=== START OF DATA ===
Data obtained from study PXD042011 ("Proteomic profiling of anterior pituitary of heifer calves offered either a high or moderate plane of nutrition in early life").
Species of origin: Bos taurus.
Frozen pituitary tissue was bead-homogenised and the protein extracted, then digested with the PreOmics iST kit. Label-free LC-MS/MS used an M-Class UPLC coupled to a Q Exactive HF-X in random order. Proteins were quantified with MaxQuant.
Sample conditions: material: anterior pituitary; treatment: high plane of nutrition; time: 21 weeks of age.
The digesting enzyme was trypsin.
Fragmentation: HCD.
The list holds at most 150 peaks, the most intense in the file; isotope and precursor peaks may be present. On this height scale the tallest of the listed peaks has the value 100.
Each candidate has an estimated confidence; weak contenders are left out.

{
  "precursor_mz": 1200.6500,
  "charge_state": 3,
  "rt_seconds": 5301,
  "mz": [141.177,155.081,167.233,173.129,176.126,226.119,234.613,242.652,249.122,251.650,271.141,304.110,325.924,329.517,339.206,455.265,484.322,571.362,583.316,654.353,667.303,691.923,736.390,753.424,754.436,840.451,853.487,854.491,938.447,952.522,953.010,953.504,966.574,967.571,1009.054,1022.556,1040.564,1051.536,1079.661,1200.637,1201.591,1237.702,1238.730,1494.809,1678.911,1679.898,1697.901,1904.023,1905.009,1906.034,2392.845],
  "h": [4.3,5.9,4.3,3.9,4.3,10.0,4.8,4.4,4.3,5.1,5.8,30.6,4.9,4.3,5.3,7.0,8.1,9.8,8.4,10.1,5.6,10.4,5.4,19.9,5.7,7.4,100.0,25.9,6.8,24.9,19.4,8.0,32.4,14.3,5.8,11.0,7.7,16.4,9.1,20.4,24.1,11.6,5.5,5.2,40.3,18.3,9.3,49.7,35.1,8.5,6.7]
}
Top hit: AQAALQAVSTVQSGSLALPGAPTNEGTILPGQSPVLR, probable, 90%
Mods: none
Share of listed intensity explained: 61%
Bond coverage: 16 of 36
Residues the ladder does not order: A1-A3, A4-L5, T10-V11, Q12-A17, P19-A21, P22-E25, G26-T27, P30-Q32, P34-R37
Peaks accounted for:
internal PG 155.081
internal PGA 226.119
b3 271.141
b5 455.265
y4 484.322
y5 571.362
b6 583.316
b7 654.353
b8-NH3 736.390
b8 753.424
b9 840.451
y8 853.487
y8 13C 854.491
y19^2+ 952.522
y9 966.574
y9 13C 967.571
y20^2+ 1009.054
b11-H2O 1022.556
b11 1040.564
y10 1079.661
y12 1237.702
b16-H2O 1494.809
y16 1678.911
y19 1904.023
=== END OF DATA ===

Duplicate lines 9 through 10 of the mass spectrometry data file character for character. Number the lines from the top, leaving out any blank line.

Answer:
{
  "precursor_mz": 1200.6500,